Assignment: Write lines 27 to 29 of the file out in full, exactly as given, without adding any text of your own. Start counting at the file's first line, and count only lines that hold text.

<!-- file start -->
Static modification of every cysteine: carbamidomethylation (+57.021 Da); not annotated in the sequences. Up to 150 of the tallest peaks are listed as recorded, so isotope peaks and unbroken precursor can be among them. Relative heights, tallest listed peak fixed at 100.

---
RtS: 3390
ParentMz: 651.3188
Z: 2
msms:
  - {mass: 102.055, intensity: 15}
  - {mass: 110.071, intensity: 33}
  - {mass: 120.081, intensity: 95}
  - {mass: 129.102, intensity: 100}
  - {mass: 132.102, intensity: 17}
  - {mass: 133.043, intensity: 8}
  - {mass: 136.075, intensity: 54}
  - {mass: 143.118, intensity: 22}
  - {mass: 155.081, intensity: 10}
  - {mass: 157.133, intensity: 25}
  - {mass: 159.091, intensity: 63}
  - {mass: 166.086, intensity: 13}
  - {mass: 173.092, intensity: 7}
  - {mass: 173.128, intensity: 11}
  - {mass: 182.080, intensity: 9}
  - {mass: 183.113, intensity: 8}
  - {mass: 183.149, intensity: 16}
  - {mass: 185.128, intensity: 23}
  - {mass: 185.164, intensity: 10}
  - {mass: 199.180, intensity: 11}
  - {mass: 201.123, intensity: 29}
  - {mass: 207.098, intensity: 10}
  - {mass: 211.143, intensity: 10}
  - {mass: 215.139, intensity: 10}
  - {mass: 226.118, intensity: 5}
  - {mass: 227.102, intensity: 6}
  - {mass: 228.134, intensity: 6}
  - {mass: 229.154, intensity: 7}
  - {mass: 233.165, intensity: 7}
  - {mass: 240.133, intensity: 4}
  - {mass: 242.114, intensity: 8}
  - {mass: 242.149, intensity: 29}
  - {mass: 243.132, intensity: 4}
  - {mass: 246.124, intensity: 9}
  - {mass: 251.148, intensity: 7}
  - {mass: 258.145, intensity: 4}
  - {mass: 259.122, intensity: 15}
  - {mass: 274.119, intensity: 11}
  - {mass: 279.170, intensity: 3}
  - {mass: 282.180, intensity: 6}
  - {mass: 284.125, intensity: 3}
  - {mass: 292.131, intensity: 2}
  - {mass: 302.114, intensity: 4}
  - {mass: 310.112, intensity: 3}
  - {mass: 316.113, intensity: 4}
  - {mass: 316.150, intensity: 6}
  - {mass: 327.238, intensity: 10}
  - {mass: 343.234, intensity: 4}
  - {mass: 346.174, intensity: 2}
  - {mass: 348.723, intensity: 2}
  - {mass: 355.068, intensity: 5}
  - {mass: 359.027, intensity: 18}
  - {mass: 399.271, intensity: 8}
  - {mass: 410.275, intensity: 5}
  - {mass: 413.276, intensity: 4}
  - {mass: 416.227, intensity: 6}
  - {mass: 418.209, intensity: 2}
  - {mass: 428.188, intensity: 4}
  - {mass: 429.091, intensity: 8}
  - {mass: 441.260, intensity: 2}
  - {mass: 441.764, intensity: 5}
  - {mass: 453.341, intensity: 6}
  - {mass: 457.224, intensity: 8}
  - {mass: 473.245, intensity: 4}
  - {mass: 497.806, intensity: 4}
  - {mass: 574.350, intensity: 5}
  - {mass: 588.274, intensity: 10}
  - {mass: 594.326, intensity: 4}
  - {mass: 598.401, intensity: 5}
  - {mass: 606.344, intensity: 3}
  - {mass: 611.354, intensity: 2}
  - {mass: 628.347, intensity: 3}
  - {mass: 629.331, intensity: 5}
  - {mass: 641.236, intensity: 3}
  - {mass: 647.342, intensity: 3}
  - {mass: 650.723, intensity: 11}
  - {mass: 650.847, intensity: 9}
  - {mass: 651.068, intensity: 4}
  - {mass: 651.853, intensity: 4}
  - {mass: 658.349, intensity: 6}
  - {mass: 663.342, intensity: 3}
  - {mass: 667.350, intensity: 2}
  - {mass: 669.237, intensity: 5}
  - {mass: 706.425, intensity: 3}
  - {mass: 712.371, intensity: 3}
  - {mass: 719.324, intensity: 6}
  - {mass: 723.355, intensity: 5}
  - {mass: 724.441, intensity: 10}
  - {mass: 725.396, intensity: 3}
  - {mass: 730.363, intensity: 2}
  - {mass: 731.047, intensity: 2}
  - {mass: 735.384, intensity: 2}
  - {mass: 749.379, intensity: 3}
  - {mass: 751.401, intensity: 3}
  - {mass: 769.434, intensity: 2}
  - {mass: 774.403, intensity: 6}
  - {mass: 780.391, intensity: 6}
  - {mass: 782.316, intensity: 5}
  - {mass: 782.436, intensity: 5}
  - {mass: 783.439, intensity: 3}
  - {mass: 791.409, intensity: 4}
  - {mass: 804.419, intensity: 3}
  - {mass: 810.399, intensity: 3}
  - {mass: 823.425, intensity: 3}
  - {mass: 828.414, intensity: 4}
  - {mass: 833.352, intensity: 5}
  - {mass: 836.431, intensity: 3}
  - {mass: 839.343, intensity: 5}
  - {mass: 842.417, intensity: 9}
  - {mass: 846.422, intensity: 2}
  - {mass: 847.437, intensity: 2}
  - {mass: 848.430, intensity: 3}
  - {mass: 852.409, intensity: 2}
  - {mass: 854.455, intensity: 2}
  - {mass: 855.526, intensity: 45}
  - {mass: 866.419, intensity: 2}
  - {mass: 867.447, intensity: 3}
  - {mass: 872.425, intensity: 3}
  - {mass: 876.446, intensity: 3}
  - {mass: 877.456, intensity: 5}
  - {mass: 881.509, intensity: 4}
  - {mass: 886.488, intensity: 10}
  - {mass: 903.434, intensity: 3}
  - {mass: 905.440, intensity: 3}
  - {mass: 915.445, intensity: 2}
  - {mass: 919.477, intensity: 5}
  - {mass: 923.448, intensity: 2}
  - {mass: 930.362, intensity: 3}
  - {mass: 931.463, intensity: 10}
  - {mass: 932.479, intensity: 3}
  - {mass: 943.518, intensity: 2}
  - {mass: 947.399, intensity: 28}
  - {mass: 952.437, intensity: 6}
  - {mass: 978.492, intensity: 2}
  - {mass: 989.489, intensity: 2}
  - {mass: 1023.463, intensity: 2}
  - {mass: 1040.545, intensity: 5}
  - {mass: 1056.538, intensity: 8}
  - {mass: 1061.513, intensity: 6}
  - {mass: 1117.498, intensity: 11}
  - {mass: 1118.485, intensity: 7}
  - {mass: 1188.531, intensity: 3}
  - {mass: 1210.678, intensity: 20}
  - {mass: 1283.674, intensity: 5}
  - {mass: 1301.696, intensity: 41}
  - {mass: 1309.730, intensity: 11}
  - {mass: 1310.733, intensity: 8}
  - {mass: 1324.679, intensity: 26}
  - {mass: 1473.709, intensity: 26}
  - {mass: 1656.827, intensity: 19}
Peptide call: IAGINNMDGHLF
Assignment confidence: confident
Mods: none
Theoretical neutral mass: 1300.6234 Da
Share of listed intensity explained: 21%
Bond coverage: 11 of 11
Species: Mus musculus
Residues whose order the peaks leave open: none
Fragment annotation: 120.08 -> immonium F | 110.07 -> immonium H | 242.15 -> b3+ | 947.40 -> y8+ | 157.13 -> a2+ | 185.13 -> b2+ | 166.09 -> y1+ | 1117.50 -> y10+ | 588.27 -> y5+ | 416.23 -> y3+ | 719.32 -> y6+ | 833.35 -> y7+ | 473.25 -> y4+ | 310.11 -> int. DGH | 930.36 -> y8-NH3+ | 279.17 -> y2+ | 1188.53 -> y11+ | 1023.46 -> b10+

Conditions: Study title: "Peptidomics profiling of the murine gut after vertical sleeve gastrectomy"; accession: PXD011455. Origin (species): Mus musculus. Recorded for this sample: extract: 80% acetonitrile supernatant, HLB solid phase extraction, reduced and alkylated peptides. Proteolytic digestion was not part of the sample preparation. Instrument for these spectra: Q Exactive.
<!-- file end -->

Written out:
  - {mass: 201.123, intensity: 29}
  - {mass: 207.098, intensity: 10}
  - {mass: 211.143, intensity: 10}